Members Only | October 25, 2018 | Reading Time: 4 minutes

Yes, We’re All Fighting. But That Doesn’t Matter

What matters is what we're all fighting for.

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I explained yesterday some of the ways anti-Trump conservatives—today’s variation of “centrism”—will react to news of (now) 10 pipe bombs mailed to prominent Democrats (including two each to Joe Biden and Maxine Waters). One of those is blurring the line between political violence (assassination attempts) and public protest (shouting at senators at dinner). We’re seeing that today on cable news and Twitter.

Eli Lake:

Hugh Hewitt:

Noah Rothman:

https://twitter.com/NoahCRothman/status/1055453943730487297

The news media tends to accept this posture as true, because of its traditional preference for impartiality. By blaming the president as well as the Democrats for our divisive political climate, anti-Trump conservatives come off as sensible.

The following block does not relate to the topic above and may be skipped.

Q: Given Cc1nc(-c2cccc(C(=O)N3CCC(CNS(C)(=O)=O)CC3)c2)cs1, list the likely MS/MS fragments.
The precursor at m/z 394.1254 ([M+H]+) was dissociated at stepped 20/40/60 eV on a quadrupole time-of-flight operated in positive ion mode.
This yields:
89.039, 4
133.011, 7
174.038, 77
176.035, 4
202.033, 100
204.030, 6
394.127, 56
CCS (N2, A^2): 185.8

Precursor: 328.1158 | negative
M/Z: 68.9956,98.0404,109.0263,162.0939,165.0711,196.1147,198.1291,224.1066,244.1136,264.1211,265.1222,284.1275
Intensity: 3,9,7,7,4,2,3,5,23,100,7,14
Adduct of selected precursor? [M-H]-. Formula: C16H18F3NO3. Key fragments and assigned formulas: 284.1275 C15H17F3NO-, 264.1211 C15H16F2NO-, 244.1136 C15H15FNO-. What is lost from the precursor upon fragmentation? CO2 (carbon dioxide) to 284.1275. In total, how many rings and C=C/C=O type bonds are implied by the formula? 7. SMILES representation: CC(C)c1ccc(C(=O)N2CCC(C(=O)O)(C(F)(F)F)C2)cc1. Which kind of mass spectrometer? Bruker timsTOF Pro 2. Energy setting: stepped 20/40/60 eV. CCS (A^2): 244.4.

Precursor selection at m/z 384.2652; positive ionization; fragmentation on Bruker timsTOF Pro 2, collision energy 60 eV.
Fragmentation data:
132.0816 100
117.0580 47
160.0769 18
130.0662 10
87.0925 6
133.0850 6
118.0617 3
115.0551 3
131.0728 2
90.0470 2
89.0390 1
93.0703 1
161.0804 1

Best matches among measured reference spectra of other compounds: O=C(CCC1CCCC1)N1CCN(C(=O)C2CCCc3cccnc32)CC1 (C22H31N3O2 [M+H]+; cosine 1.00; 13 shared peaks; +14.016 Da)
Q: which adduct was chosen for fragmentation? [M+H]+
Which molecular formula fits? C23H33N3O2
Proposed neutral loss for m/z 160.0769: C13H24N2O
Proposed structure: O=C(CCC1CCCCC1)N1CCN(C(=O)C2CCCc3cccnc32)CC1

But anti-Trump conservatives aren’t the worst problem. The worst problem is legit journalists who launder right-wing talking points, giving them the veneer of respectability and the heft of truth while unconsciously poisoning the public sphere.

Mike Brzezinski today warned Democrats against trying to “intimidate Republicans when they’re at public places like restaurants, don’t do it—a tactic explicitly encouraged by Maxine Waters. Don’t do it, don’t do it, don’t say it, Maxine.”

She went on to say:

Don’t say we can’t be civil in dealing with Republicans like Hillary Clinton said. Don’t say we should kick Republicans, as another former government official said.

These bombs sew chaos. Trump thrives on chaos. Democrats can win by doing the right thing. We may have to lose badly for a while before we win in the right way. But we can’t win in the wrong way.

It’s hard to know where to begin. Eric Holder didn’t call for intimidation or violence. Neither did Waters. Neither did Clinton. Yet all three were intended pipe-bomb targets. Intimidation? Is that what we’re calling public protest? As if duly elected figures are so fragile they feel intimidated when citizens express outrage?